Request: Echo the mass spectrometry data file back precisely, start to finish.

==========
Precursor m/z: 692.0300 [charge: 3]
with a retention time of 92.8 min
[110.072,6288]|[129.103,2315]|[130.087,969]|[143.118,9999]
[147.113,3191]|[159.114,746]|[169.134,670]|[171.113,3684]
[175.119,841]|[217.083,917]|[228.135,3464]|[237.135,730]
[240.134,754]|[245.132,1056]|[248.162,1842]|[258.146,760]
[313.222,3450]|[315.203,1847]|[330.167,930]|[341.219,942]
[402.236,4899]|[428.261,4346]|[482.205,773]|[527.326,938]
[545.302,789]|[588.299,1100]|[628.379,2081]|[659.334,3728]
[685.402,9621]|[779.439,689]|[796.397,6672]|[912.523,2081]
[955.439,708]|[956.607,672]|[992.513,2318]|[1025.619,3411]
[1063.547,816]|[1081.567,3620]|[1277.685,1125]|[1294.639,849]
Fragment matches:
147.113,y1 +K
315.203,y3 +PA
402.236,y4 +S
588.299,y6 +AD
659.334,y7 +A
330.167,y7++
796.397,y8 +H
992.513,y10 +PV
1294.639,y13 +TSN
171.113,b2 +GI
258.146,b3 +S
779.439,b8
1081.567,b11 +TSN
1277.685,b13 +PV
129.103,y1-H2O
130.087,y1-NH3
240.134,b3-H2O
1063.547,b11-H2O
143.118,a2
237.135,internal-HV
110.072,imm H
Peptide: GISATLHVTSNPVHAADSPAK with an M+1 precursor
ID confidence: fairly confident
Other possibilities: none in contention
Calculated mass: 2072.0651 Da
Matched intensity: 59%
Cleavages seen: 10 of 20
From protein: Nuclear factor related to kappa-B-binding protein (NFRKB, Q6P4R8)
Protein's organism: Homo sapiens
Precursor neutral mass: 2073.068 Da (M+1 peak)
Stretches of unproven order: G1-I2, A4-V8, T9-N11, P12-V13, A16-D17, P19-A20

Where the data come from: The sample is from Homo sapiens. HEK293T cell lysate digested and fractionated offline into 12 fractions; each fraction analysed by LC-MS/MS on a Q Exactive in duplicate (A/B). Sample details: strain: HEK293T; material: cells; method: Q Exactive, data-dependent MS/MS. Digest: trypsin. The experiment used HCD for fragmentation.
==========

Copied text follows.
Precursor m/z: 692.0300 [charge: 3]
with a retention time of 92.8 min
[110.072,6288]|[129.103,2315]|[130.087,969]|[143.118,9999]
[147.113,3191]|[159.114,746]|[169.134,670]|[171.113,3684]
[175.119,841]|[217.083,917]|[228.135,3464]|[237.135,730]
[240.134,754]|[245.132,1056]|[248.162,1842]|[258.146,760]
[313.222,3450]|[315.203,1847]|[330.167,930]|[341.219,942]
[402.236,4899]|[428.261,4346]|[482.205,773]|[527.326,938]
[545.302,789]|[588.299,1100]|[628.379,2081]|[659.334,3728]
[685.402,9621]|[779.439,689]|[796.397,6672]|[912.523,2081]
[955.439,708]|[956.607,672]|[992.513,2318]|[1025.619,3411]
[1063.547,816]|[1081.567,3620]|[1277.685,1125]|[1294.639,849]
Fragment matches:
147.113,y1 +K
315.203,y3 +PA
402.236,y4 +S
588.299,y6 +AD
659.334,y7 +A
330.167,y7++
796.397,y8 +H
992.513,y10 +PV
1294.639,y13 +TSN
171.113,b2 +GI
258.146,b3 +S
779.439,b8
1081.567,b11 +TSN
1277.685,b13 +PV
129.103,y1-H2O
130.087,y1-NH3
240.134,b3-H2O
1063.547,b11-H2O
143.118,a2
237.135,internal-HV
110.072,imm H
Peptide: GISATLHVTSNPVHAADSPAK with an M+1 precursor
ID confidence: fairly confident
Other possibilities: none in contention
Calculated mass: 2072.0651 Da
Matched intensity: 59%
Cleavages seen: 10 of 20
From protein: Nuclear factor related to kappa-B-binding protein (NFRKB, Q6P4R8)
Protein's organism: Homo sapiens
Precursor neutral mass: 2073.068 Da (M+1 peak)
Stretches of unproven order: G1-I2, A4-V8, T9-N11, P12-V13, A16-D17, P19-A20

Where the data come from: The sample is from Homo sapiens. HEK293T cell lysate digested and fractionated offline into 12 fractions; each fraction analysed by LC-MS/MS on a Q Exactive in duplicate (A/B). Sample details: strain: HEK293T; material: cells; method: Q Exactive, data-dependent MS/MS. Digest: trypsin. The experiment used HCD for fragmentation.